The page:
A new study has assessed the link between cancer and work-related stress in men throughout their lifetime. The study showed that for men, prolonged exposure to work-related stress has been linked to an increased likelihood of lung, colon, rectal, and stomach cancer and non-Hodgkin lymphoma. The findings were recently published in the journal Preventive Medicine.
“I was not surprised by the study. Stress is rarely a good thing,” says Larry D. Cripe, MD who specializes in palliative care, hematology and oncology at Indiana University Health’s Melvin and Bren Simon Cancer Center. “Still, the findings are preliminary. There are always factors that the authors cannot control.”
Does Dr. Cripe think there’s a link between cancer and work-related stress?
“I can imagine that stress modifies the immune system and, as a consequence, the immune system is less capable of eliminating cancer cells. But there are lots of hypotheticals.”
Furthermore, he says, linking stress to cancer can be a slippery slope. “I am reluctant to overstate the link, because I believe it feeds into an unfair sense that there are people who are prone to cancer for psychological reasons or that people could do more to avoid cancer. People have enough guilt about stress.”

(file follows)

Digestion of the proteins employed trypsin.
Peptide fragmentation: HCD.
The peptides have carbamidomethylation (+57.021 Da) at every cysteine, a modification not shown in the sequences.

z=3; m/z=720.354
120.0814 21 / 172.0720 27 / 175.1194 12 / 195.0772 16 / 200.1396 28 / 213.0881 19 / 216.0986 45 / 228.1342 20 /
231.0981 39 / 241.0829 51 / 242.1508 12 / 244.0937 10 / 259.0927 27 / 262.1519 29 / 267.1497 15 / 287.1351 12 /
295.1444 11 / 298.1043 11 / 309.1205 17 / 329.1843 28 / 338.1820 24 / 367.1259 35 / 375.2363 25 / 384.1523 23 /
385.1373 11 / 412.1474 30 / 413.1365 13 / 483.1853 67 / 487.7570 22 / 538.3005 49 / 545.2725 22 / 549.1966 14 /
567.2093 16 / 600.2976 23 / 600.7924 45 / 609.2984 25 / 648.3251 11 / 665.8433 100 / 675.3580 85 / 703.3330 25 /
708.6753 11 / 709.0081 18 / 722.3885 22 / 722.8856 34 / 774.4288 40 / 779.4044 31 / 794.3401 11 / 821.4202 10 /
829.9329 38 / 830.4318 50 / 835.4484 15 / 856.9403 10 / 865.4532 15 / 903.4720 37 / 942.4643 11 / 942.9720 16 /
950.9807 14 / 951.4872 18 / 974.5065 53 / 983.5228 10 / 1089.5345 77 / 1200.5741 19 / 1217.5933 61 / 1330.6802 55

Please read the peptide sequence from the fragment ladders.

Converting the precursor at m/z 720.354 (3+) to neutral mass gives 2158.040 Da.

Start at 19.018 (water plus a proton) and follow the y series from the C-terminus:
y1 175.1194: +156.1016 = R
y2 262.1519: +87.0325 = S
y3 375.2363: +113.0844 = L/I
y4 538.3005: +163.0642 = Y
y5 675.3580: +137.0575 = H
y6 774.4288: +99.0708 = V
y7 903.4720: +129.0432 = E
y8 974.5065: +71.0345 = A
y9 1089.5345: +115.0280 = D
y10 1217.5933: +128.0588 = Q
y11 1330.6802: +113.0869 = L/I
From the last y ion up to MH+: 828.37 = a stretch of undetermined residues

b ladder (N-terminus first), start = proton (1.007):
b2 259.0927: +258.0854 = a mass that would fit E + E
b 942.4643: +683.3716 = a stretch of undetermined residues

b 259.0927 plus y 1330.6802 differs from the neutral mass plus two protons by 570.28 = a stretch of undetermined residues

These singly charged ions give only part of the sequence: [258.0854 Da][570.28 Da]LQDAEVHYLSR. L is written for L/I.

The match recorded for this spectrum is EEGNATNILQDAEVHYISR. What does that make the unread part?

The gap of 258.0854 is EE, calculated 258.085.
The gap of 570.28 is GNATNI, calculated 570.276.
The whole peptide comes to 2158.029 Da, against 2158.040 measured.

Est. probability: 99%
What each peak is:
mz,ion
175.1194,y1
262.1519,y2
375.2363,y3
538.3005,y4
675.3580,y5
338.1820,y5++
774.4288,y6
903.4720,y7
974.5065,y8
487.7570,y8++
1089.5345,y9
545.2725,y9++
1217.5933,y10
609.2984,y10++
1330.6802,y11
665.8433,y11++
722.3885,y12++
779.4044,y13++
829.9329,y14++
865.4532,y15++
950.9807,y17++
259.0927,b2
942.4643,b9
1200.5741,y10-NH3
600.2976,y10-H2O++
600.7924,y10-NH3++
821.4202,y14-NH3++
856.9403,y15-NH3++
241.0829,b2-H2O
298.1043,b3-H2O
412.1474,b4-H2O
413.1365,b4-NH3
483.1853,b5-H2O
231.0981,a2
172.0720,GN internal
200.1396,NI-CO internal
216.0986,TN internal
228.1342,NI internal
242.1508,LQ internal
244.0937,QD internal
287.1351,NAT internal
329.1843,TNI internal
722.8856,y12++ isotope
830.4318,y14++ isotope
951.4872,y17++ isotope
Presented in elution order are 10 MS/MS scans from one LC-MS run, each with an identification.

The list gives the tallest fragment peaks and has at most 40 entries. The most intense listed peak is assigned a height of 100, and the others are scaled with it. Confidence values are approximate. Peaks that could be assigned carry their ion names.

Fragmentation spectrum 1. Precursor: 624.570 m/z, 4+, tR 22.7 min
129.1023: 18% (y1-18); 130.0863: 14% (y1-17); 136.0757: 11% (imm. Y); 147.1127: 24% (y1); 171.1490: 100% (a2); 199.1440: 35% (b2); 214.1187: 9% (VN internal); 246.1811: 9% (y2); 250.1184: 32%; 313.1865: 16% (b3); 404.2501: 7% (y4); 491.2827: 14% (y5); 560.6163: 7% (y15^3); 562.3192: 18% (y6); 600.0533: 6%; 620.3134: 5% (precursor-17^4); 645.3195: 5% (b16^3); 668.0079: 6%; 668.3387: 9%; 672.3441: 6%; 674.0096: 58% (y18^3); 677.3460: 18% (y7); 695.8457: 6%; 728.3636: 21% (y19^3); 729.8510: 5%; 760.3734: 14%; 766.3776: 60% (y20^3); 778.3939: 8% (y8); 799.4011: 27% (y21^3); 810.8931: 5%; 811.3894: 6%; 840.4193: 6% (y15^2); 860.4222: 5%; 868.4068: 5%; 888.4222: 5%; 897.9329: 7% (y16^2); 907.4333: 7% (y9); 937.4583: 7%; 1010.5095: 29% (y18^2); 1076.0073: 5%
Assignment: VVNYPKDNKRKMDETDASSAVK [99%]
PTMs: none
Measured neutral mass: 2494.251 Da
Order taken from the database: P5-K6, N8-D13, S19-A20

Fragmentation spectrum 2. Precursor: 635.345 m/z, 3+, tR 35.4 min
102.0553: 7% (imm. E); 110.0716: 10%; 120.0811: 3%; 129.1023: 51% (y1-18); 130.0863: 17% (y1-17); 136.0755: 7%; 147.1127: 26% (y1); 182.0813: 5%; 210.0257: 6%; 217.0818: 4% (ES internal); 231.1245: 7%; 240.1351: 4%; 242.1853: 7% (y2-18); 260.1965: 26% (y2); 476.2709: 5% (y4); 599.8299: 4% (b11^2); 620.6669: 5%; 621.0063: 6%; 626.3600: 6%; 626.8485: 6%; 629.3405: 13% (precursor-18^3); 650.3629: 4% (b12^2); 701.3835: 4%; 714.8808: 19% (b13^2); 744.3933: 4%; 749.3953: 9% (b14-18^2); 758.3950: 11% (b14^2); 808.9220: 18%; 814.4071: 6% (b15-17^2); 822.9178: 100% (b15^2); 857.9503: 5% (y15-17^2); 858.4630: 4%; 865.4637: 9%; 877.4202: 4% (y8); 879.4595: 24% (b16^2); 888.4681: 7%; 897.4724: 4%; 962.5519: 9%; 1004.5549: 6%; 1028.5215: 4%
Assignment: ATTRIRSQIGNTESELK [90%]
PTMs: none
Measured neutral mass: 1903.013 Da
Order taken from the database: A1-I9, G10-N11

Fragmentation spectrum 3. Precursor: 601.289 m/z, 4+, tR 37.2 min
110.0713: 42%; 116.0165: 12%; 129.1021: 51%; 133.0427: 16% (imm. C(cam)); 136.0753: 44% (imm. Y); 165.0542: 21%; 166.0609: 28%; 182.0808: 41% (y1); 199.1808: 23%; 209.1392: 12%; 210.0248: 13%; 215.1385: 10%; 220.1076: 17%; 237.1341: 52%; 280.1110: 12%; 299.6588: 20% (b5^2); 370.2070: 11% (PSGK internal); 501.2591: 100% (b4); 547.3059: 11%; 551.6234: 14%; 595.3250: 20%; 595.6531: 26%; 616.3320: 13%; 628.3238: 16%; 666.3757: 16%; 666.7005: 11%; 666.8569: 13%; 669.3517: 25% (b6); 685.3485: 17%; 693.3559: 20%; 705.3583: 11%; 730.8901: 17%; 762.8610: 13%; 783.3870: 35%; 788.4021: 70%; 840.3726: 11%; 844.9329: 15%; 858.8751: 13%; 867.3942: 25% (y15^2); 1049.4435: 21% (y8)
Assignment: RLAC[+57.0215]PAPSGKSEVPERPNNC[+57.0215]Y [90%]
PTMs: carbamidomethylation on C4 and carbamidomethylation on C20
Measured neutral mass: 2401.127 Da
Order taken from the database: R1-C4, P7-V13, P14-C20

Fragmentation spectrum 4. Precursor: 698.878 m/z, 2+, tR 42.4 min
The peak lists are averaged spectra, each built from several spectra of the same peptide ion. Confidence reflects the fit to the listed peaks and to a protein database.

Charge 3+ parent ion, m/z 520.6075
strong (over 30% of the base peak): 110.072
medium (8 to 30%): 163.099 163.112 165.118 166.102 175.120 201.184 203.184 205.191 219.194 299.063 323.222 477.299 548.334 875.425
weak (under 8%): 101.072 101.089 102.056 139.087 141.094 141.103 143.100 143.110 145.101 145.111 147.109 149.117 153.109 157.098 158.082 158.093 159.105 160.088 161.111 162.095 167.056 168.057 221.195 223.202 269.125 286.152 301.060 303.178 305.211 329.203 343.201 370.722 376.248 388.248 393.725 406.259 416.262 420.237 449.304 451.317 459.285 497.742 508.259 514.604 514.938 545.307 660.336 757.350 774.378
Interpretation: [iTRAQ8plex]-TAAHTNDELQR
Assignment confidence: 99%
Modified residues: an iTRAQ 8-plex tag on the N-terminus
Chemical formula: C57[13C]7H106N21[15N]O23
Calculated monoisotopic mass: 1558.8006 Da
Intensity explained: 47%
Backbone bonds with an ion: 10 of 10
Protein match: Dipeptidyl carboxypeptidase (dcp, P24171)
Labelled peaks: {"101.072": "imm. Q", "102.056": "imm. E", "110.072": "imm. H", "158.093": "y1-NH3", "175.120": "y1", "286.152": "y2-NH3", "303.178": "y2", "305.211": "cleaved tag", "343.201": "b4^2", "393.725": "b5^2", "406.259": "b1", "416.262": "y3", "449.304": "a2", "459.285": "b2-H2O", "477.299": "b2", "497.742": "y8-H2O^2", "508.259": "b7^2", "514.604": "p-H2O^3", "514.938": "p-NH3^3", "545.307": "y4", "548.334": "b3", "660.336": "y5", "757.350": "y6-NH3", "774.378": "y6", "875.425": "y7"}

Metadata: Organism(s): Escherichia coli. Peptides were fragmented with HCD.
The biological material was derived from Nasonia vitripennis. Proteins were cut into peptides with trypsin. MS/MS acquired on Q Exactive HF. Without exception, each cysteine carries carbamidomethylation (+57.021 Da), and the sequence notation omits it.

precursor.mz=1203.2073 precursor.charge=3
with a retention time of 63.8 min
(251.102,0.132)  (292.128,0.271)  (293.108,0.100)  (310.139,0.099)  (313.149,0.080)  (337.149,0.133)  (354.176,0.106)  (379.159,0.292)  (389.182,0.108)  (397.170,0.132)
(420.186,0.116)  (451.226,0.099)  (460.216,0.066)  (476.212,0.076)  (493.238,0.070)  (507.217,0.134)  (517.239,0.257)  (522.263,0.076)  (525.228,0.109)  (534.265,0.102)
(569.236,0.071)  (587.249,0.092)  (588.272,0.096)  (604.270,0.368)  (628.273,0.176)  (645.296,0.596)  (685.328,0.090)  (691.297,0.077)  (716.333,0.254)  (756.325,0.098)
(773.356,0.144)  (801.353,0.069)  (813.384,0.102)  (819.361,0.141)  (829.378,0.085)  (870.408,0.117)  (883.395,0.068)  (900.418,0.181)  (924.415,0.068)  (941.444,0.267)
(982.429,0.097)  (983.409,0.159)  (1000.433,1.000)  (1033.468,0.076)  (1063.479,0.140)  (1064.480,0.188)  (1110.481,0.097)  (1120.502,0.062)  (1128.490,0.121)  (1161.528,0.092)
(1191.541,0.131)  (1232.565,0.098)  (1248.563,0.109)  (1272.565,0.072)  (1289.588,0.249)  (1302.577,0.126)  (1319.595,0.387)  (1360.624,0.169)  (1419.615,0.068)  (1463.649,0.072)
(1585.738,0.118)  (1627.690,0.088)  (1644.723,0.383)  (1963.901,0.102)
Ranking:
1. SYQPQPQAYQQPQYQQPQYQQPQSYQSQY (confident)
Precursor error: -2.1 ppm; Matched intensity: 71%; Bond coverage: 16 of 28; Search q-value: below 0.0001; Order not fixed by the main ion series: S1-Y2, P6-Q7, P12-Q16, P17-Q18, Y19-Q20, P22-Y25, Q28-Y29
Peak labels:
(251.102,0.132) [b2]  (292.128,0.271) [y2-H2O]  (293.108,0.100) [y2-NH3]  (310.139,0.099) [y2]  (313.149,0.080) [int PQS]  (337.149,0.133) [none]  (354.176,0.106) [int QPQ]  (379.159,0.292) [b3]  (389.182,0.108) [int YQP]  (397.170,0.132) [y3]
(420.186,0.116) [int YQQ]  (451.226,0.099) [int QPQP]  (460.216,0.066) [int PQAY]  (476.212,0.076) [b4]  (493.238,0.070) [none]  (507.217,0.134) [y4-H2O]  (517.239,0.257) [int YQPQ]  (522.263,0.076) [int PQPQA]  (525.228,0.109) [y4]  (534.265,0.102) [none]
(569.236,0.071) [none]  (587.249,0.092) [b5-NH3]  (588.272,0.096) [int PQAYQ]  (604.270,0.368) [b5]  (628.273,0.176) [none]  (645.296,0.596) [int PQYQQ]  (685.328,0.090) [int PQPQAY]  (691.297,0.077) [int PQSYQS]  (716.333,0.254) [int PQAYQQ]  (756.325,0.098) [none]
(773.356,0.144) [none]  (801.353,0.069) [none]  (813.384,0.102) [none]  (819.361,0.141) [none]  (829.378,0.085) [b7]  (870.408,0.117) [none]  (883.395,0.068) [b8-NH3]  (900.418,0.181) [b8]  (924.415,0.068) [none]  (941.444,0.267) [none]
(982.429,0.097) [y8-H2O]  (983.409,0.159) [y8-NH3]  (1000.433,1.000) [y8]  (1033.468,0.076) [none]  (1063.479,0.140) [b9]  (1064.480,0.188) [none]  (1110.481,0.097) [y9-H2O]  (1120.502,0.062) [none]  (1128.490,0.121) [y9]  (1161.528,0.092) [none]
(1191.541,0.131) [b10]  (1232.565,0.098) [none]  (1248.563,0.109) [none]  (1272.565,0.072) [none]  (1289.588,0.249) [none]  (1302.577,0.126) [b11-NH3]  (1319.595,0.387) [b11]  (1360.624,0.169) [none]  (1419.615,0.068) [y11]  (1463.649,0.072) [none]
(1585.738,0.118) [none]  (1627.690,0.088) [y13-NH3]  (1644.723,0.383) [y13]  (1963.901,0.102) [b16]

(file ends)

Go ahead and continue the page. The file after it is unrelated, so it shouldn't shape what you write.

Having said that, there’s little doubt that stress is not good for your health. So how do we go about creating a healthier, less stressful life? “Make sure you're eating a healthy diet and working out, and not taking your stressful job home with you,” he says.
And if your job is just too stressful? It might be time to look for a different job. Or, if you’re like most of us and changing jobs isn’t an option, Dr. Cripe suggests the following. “I use a three prong strategy: a) avoid or minimize work related expectations (pressures) by being careful in what is "signed up for;" b) try to optimize skill sets to feel more capable of meeting the work related expectations; and c) develop outside interests to stay as physically and mentally healthy as I can.”
-- By Judy Koutsky